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Chemical Pneumonia

Exams and Tests for Chemical Pneumonia

Diagnosis and treatment for chemical pneumonia will vary depending on signs and symptoms. Frequently, the symptoms will be mild, the chemical will be well known, and the medical evaluation brief and focused.

  • Sometimes serious signs and symptoms will need life-saving procedures, such as artificial ventilation, advanced cardiac life support, or complex medical therapy. In most cases, the doctor will consult local poison control experts for advice.
  • The doctor must first make sure that hospital staff are not at risk for exposure themselves.
  • The next priority is to identify the chemical and consider the effects this chemical has on the lungs and the rest of the body.
  • A thorough history will be obtained to include the length of exposure, area of exposure, form and concentration of the chemical, other medical problems, and symptoms. In addition to close inspection of the vital signs (heart rate, blood pressure, respiratory rate, temperature, and how much oxygen you have in your blood), the doctor will evaluate, at a minimum, the eyes, nose, throat, skin, heart, lungs, and abdomen.

Once these steps have been taken, further evaluation may vary depending on the status of the person injured, the type of chemical exposure, and other factors.

 

Treatment for Chemical Pneumonia

Self-Care at Home

Your decision to seek medical care depends on the severity of symptoms and other factors of exposure. If you accidentally inhale a chemical, you probably want some medical advice. You can call your local poison control center for help. If your symptoms are serious, you will want immediate treatment at a hospital.

Home care may be the most important aspect of medical management.

  • Quickly get away from the offending chemical or area of exposure. If possible, avoid exposing others to the same chemical. Once you're away from the area, consider further decontamination, such as removing your clothes and showering.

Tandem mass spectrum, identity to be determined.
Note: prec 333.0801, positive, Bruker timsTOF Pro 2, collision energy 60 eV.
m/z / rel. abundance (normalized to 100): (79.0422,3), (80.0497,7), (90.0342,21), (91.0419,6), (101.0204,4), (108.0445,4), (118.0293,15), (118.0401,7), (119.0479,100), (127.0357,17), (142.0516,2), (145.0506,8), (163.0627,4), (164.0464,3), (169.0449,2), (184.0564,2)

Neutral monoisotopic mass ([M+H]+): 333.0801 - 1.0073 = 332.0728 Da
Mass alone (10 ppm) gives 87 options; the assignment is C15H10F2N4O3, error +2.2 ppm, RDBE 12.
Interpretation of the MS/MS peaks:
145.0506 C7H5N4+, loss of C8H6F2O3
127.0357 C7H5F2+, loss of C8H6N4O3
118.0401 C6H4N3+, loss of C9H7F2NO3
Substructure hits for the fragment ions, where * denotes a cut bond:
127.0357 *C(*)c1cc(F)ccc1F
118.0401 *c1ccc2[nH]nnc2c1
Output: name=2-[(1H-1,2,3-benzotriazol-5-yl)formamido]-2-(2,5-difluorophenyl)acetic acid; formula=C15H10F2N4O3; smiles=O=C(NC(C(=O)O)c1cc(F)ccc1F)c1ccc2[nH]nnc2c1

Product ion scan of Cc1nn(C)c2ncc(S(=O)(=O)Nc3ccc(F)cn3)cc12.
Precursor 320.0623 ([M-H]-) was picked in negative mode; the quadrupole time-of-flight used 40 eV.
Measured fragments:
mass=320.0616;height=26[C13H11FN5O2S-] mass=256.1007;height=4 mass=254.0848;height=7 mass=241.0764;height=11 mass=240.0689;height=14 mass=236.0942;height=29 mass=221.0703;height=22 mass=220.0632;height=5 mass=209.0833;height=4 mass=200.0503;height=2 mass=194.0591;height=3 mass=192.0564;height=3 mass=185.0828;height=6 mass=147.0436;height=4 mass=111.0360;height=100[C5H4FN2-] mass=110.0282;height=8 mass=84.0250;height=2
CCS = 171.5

• Alert the appropriate authorities to avoid further problems.
  • Identify and contain the chemical.
  • Medical evaluation may involve local police, fire department, emergency medical services (EMS), and hazardous materials personnel.

Medical Treatment for Chemical Pneumonia

Evaluation and treatment vary. Almost everyone will have measurements of blood pressure, oxygen level, heart rate, and respiratory rate.

In many people with chemical pneumonia, treatment is mostly observation. Sometimes symptoms develop over time and the amount of damage done won't be totally known for several hours.

Many treatments are possible, including the following:

  • IV fluids
  • Oxygen by mask or tube
  • Breathing treatment with medicine to open breathing tubes
  • Steroid medications by IV or mouth
  • Nonsteroidal anti-inflammatory drugs by mouth
  • Pain medications by IV or mouth
  • Artificial ventilation (help breathing)
  • Preventive antibiotics (sometimes)

 

Next Steps -- Outlook

Prognosis depends on the chemical exposure and person's medical condition. For example, an elderly person with lung disease exposed to moderate amounts of vaporized ammonium chloride might suffer serious problems as compared to a young athlete with no lung problems. In general, the more severe the symptoms, the more likely you will suffer short- and long-term complications.

  • Short-term complications include other organ injury in addition to possible death.
  • Long-term complications include lung scarring and recurrent pneumonia.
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WebMD Medical Reference from eMedicineHealth

Reviewed by Sandra Adamson Fryhofer, MD on October 30, 2013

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